ars and forceful standoffs have regrettably become routine since the very inception of humanity, and continue, sadly, to be an ever-present addition to the rest of our mundane dealings. Some are fought on minor scales, whilst others involve entire territories and a multitude of mortals fighting for a "just cause". This is a pity, of course, but the struggle to promote one's own agenda and subjugate another's grew among the currents which began to crystallize with the advent of much higher stakes, and is nowadays encapsulated in the notion of geopolitics. This term, currently in fashion, essentially involves a ceaseless struggle to dominate large landmasses inhabited by tens of millions of people with different cultures, religions and philosophies of life on Earth. More importantly, with the dawn of modern technology, warfare and economic patterns, this ceaseless clash increasingly avoids all-out military confrontation, and is instead pursued in a more "hushed" manner with all the subtle tools of modern political thinking, science and industrial capacity and capability at one’s disposal. Considering the direct relevance of these criteria, the desire to dominate the vast Eurasian continent far exceeds in scale and importance all other geopolitical struggles, whether active or merely dormant, but the results, foreseeable or unexpected, of wielding power over the entire continent would surely be of fateful significance to the newly re-emerging world security order. Unsurprisingly, the small number of geostrategic theories includes one, Mackinder's “heartland” theory, which is explicitly based upon Eurasia as a pivotal area, and holds that "Who rules the Heartland [Eurasia] commands the World Island; who rules the World Island commands the world.” Mackinder’s theory was further revitalized by Huntington's famous “clash of civilizations”—and here we are now, witnessing a clash of civilizations in that pivotal area, Eurasia.

RIDING THE TURF: PRIME ACTORS In the struggle for power in Eurasia, Chinese efforts to spearhead their signature “Belt and Road” initiative are definitely the dominant force. This is a network without precedent, a trillion-dollar project expanding westwards over both land (the Silk Road Economic Belt) and sea (the Maritime Silk Road), encompassing over 68 countries, 60 percent of the world's population and up to 40 percent of global GDP. The BRI does of course come with some clear political strings attached, but it tends to disregard negative external factors and projects are usu-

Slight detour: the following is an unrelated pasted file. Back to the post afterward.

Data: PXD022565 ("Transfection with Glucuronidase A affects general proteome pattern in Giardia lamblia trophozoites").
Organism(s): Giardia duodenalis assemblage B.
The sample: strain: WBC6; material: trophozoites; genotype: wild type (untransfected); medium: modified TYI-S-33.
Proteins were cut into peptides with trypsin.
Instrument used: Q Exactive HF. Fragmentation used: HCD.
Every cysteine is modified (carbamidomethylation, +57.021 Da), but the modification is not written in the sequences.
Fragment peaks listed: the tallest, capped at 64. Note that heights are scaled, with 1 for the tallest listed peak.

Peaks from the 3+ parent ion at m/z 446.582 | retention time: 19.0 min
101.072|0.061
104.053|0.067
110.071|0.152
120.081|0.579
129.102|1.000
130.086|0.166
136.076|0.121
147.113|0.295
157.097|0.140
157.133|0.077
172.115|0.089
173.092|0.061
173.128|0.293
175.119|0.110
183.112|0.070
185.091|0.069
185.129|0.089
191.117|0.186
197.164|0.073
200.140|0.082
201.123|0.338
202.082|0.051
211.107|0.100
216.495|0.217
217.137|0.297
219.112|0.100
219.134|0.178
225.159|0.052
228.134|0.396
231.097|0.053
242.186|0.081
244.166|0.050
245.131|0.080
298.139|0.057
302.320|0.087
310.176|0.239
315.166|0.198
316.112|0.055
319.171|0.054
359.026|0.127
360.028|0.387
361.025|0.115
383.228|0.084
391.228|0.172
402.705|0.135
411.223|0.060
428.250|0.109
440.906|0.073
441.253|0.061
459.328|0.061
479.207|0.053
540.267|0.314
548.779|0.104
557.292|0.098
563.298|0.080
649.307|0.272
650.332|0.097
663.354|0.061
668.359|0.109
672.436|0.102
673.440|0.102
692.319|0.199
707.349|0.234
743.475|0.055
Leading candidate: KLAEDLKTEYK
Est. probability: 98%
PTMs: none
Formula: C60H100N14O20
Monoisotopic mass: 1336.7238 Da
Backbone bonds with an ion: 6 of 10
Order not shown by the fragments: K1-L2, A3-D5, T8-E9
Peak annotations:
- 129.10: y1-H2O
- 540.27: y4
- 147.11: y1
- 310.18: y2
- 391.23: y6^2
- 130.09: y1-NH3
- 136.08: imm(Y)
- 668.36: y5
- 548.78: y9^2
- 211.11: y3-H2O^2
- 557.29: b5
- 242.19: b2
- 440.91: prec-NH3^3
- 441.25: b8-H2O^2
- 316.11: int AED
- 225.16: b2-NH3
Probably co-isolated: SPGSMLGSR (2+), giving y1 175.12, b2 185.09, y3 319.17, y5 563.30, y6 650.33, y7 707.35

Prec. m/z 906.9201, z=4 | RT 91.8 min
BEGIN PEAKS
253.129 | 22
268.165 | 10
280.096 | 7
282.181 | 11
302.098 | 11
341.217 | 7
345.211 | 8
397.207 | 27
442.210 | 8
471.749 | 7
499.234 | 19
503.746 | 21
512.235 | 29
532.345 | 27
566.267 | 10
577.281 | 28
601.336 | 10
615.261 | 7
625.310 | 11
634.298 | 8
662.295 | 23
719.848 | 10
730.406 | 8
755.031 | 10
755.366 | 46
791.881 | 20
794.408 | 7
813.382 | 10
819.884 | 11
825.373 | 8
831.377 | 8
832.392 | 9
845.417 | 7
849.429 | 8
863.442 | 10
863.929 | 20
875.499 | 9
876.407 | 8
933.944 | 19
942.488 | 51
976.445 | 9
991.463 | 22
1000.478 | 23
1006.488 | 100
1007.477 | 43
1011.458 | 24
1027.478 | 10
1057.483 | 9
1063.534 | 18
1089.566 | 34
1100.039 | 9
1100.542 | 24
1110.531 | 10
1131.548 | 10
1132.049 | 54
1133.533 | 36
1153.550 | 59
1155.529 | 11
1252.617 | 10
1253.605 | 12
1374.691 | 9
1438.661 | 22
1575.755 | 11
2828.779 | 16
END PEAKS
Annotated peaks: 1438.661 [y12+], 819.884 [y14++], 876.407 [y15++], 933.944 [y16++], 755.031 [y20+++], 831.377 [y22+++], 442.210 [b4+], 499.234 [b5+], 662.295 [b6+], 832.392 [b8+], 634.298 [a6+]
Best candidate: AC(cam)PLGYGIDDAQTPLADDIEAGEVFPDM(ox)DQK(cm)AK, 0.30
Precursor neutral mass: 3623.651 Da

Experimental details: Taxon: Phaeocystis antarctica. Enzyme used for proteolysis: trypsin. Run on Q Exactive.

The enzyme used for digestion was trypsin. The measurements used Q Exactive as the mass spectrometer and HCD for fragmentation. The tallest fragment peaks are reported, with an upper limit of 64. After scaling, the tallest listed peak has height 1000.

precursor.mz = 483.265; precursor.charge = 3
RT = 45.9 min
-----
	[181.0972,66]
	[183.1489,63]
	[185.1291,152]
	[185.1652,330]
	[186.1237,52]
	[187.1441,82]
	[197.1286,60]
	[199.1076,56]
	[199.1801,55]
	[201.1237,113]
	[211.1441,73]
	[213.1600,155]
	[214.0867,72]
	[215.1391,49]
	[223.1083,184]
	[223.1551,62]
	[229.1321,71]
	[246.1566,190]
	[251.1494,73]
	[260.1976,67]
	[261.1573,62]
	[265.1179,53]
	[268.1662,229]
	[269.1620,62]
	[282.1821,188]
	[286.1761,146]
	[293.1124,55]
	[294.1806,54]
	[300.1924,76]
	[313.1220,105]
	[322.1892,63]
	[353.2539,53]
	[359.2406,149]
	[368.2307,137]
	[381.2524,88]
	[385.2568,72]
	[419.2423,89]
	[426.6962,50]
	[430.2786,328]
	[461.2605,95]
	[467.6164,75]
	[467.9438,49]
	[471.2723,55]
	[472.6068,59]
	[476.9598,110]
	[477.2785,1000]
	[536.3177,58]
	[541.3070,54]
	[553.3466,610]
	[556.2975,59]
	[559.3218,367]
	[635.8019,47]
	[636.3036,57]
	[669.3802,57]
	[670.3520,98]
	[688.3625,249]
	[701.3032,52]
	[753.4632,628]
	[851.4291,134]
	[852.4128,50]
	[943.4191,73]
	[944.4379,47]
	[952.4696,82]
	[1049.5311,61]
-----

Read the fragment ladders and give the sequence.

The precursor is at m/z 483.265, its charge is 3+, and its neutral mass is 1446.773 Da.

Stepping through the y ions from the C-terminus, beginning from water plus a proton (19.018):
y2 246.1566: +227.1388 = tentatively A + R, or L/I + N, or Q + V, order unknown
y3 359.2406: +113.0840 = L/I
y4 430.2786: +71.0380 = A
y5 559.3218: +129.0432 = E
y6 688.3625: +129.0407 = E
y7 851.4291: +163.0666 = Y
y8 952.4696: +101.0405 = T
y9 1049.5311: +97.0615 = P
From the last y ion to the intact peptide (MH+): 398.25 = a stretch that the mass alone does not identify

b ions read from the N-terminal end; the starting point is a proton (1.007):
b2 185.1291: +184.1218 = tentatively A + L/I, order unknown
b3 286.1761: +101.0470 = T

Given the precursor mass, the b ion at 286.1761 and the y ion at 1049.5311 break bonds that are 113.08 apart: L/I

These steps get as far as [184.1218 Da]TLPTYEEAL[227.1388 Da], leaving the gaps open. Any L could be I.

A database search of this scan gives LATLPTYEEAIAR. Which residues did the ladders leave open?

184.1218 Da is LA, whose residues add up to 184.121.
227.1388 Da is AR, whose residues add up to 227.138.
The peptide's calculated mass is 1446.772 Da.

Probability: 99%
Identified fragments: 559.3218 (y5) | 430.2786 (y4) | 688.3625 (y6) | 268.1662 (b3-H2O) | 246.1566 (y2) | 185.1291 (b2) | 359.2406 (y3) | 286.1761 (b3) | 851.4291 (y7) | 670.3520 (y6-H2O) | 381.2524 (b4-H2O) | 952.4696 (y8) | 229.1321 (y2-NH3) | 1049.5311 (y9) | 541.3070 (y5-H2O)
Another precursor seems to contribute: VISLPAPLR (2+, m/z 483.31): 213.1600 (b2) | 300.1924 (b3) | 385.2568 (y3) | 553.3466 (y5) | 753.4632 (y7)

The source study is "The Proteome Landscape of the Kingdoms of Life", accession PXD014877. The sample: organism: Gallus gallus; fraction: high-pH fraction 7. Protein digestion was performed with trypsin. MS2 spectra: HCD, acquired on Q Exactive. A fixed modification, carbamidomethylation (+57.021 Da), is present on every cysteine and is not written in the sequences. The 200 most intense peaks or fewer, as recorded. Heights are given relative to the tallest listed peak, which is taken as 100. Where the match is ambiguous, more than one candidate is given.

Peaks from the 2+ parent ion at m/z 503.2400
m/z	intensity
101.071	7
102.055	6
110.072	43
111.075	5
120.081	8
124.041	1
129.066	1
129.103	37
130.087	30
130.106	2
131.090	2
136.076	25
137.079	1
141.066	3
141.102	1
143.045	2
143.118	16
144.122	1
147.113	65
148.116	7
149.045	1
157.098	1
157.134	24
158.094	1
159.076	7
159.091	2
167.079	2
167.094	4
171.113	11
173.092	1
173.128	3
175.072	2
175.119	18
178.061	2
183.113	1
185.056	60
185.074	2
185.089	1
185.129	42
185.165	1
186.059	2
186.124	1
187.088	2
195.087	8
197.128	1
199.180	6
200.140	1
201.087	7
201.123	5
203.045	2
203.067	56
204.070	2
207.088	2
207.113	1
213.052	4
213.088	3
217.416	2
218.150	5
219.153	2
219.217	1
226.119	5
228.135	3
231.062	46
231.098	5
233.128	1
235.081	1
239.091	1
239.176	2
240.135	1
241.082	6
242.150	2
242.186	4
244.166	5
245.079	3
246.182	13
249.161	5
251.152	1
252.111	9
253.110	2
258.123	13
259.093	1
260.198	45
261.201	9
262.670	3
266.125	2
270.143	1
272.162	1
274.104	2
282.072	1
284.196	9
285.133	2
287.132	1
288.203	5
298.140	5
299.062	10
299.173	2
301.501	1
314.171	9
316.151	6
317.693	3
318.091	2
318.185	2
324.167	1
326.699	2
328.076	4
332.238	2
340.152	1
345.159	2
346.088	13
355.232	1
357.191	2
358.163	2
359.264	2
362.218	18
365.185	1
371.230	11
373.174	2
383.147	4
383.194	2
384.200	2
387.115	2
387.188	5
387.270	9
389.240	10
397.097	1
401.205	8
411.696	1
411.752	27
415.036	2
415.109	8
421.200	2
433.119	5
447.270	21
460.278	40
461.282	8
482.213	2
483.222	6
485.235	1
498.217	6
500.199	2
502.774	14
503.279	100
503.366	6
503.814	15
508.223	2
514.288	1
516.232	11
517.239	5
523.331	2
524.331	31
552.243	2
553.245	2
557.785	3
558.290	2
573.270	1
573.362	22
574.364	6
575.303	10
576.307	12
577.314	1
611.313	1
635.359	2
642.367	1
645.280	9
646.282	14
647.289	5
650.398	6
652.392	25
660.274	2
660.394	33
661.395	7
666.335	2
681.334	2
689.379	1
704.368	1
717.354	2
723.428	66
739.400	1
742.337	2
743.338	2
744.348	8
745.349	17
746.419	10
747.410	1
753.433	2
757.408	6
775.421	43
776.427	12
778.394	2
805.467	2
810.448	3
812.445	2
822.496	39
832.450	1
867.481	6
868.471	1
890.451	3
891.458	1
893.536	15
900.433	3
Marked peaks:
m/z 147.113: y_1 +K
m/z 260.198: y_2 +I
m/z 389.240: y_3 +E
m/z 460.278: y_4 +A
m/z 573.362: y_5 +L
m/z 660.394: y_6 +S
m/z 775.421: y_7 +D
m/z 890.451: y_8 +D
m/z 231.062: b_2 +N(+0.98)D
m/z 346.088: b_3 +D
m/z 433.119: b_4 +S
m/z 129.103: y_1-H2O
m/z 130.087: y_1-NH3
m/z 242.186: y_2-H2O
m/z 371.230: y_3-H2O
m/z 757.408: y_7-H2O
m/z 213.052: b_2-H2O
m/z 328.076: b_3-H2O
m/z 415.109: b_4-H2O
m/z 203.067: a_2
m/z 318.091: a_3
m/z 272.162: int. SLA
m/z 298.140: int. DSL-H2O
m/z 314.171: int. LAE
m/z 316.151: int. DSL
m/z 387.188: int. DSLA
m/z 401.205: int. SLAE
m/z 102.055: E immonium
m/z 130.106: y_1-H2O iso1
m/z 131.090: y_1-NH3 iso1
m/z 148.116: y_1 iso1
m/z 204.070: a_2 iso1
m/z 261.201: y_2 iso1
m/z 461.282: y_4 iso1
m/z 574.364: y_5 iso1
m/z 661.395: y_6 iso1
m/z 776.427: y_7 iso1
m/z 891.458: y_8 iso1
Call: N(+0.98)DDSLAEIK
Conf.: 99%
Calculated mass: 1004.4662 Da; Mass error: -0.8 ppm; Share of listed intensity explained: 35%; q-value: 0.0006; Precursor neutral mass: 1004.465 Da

ally evaluated according to their potential impact rather than the viability and bankability of specific businesses. Above the (hidden) undercurrents of BRI rises the spiraling vortex of Beijing's "Go Out" policy, which seeks to ensure that Chinese construction firms “win” as many contracts as possible for international infrastructure projects. This same policy also helps to bolster the Chinese economy by providing outlets for excess industrial capacity—a crucial factor for stable domestic growth which, in turn, is directly linked to political stability. Yet it is alarming that, by using "debttrap diplomacy", Chinese foreign policy tends to neglect transactionality and ignore the economic, social and environmental consequences of certain infrastructure projects. The goal instead is to increase the country’s influence by providing loans. Objectively speaking, of course, lax project financing standards also often play into the hands of borrowers, as they impose fewer conditions in terms of respect for human rights, protecting the environment, accountability and other universally recognized obligations. The fact that this policy largely mirrors domestic lending patterns, which have led to a dramatic increase in local Chinese debt, can help us understand China's desire to lend money abroad— albeit with a major caveat: it is sovereign nations that are in debt to Chinese investments abroad. This "debt-trap diplomacy" appears to be a conscious effort to build political influence by discarding responsible lending principles and sound commercial rationale. To wit, China’s ExportImport Bank held negligible amounts of distressed loans in 2008, but by 2015-2016 this figure had jumped to over USD 5 billion a year, and it continues to increase. As for the China Development Bank, the Ministry of Finance injected roughly USD 50 billion in cash to maintain the bank’s capital adequacy ratio (a measure of its solvency) at minimum levels. The borrowing end also experiences additional backlashes, as the availability of Chinese investments can lead to cronyism and resource curse. The truth is that the West is losing its leadership of Mackinder’s Eurasian "Heartland" to China, and that the Sinocentric order is expanding throughout the “World Island". This is worrying in many ways, and one can also plausibly argue that, if successful, the ambitious Belt and Road Initiative (sometimes referred to as “China's Marshall Plan”) would make China a powerful force for economic and political integration in Eurasia. Besides, its success would strongly align with Xi Jinping's "Chinese Dream" policy (or "China First", whichever suits the reader better). Russia's efforts to create and strengthen the Eurasian Union by reconnecting former Soviet states economically (and militarily via other networks) can be seen as an attempt to fend off Chinese plans for